The Northrop JB-1 "Bat" was a United States surface-to-surface cruise missile that was a prototype jet-powered flying wing. The United States Army Air Forces MX-543 program was initiated in September 1942 to use license-built versions of Frank Whittle's jet engine (General Electric J31). The Northrop Corporation was contracted in late 1943, and only 10 JB-1 airframes were built. A manned version was towed for the 1st flight on "August 27, 1943", [sic] from Rogers Dry Lake; and a glider version was launched from a rocket-propelled sled and crashed in December 1944. An unmanned JB-1 powered by an improvised[verification needed]General Electric B-1 turbojet with a wing span of 28 feet 4 inches (8.64 m) made its 1st flight from Eglin Field's Santa Rosa Island, Florida, on December 7, 1944, and crashed 400 yards from the rail launcher.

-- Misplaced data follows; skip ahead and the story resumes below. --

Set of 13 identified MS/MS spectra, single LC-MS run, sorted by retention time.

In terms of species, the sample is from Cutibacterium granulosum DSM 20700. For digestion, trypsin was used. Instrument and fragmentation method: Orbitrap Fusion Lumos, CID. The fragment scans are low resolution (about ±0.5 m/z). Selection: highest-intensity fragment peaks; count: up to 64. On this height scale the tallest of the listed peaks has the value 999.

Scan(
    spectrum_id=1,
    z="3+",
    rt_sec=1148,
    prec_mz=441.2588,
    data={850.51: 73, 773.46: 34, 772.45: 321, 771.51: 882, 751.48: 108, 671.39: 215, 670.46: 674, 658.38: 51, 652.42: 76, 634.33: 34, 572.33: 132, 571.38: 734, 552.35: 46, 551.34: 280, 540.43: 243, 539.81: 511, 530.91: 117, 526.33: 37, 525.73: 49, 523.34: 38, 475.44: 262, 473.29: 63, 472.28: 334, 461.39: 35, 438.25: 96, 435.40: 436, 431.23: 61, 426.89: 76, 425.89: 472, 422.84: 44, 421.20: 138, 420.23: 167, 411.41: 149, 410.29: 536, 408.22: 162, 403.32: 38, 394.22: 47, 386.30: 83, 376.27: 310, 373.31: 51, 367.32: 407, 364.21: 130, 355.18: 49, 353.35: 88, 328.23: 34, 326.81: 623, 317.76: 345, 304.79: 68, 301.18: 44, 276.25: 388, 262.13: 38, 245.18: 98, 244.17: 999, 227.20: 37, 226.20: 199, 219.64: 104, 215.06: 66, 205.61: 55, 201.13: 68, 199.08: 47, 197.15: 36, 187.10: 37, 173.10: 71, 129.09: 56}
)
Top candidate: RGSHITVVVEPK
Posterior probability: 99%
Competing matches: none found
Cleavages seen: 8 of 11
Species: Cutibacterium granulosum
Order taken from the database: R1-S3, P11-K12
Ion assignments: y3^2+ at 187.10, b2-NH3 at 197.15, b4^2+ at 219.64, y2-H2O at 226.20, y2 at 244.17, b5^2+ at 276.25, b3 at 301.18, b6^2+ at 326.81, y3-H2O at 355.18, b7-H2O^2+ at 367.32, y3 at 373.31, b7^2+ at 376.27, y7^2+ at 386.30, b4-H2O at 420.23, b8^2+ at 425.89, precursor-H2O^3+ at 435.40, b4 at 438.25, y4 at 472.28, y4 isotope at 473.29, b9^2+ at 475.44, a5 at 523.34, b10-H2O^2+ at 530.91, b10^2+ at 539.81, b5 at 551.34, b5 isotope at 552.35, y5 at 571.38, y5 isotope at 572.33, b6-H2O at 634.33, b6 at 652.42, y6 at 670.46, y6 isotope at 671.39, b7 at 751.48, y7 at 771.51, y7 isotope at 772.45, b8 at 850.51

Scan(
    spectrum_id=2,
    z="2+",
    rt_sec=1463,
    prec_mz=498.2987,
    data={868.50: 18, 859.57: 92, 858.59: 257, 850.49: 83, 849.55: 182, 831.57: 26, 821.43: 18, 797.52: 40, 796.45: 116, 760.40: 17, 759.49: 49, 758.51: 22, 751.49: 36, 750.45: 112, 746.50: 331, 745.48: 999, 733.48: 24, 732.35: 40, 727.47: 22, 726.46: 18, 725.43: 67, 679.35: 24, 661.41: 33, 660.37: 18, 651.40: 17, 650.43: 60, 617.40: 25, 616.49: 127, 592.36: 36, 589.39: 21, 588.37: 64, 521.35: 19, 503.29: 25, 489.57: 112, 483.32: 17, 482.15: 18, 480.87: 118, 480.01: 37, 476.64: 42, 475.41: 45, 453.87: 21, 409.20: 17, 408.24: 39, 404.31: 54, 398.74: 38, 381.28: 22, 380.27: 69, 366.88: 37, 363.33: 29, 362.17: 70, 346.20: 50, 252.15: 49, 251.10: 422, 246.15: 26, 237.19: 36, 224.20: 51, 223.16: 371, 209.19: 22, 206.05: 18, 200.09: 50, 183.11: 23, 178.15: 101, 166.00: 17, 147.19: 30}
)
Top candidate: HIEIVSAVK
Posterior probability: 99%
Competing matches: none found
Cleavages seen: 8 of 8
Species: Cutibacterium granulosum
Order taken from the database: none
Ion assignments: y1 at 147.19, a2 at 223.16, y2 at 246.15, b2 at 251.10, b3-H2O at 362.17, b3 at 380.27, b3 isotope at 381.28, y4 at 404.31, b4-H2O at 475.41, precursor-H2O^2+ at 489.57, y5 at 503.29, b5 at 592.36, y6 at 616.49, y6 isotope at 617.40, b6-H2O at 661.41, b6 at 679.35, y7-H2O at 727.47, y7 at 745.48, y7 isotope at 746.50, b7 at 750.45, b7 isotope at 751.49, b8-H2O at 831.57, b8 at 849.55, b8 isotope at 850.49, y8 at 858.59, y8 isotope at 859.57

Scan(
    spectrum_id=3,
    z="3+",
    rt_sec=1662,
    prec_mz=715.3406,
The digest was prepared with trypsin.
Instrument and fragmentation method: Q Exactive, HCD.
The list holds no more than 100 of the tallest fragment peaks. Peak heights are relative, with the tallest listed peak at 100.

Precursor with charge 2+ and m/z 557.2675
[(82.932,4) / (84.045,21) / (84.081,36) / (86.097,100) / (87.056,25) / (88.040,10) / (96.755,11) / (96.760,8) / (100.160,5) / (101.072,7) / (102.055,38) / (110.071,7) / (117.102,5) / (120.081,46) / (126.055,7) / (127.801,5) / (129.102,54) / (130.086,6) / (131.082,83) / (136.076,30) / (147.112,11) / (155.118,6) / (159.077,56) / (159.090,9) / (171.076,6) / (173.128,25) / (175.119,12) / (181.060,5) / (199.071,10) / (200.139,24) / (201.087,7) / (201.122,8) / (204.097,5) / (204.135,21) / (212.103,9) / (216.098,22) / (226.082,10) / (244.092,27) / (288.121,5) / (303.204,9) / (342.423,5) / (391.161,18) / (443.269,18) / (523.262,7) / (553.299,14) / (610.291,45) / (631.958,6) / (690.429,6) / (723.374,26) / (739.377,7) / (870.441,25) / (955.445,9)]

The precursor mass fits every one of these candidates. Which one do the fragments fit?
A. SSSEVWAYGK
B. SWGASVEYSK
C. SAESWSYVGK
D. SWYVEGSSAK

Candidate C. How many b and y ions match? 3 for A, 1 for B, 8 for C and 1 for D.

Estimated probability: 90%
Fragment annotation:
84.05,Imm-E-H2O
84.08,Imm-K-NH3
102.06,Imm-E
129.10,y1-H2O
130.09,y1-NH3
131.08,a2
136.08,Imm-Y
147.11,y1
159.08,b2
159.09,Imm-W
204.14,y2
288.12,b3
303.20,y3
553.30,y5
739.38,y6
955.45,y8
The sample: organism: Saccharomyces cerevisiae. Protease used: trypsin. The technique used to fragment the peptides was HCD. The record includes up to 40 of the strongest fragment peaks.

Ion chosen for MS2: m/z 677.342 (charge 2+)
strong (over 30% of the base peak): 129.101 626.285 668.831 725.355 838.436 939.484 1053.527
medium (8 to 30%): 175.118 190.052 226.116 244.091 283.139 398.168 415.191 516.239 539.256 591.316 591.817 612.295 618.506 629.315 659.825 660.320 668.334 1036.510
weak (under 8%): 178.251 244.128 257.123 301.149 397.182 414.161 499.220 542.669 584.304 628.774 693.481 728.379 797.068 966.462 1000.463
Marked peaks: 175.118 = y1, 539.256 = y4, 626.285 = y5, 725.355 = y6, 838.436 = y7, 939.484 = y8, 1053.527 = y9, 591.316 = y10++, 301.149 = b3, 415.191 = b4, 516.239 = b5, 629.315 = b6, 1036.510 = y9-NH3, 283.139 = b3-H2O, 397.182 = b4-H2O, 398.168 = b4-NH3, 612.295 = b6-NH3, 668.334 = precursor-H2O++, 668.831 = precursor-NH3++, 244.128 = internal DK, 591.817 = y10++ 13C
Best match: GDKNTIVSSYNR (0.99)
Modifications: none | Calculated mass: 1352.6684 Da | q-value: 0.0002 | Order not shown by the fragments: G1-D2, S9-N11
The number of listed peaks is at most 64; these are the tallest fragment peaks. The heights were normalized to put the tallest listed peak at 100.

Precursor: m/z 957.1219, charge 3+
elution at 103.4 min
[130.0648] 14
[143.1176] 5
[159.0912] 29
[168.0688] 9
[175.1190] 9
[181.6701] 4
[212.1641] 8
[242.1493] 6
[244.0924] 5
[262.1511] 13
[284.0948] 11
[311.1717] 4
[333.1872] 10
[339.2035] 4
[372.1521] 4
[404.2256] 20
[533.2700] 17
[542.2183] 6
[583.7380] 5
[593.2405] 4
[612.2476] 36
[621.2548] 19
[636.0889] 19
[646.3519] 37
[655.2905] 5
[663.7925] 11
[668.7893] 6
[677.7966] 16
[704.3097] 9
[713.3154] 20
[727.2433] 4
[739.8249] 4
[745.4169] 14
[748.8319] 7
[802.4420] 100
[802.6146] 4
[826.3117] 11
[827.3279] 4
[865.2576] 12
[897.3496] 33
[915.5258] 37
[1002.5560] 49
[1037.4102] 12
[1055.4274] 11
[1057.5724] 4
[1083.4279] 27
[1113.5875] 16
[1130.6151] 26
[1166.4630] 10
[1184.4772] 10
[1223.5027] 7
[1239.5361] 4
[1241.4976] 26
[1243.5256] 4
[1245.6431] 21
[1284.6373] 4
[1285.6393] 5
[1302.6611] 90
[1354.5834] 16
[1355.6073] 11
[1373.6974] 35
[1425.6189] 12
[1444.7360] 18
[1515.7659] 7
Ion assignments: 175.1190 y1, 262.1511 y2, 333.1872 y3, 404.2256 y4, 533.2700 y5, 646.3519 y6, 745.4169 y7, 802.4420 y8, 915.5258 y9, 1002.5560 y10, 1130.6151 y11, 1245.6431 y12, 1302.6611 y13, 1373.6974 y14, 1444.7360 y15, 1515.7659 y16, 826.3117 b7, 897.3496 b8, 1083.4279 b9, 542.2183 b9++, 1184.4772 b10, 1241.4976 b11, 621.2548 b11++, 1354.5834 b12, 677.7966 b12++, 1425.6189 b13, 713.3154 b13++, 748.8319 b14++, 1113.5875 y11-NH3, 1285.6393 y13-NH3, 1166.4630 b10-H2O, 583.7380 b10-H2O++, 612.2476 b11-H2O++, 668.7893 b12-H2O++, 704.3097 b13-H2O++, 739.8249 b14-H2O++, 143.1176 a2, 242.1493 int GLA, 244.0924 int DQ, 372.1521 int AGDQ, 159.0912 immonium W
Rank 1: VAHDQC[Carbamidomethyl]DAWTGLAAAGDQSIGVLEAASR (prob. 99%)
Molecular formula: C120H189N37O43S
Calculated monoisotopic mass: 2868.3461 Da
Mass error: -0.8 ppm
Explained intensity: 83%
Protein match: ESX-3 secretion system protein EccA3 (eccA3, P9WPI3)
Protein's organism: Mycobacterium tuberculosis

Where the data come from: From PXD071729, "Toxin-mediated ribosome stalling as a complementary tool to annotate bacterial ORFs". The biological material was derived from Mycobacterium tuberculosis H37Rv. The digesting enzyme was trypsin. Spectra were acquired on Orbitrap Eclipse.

With the successful USAAF flights of JB-2 pulsejet-powered copies of the V-1 flying bomb, the older JB-1 program was "reoriented towards pulsejet propulsion, and the remaining JB-1s were modified or completed as JB-10 missiles." Only one of the JB-10 variants was completed by the end of the war (with Ford PJ-31-1 pulsejet engine), and 1945 sled launches using 4 Tiny Tim rockets were at Muroc Field and Eglin. In June 1996, the Western Museum of Flight restored the only remaining airframe as a manned JB-1.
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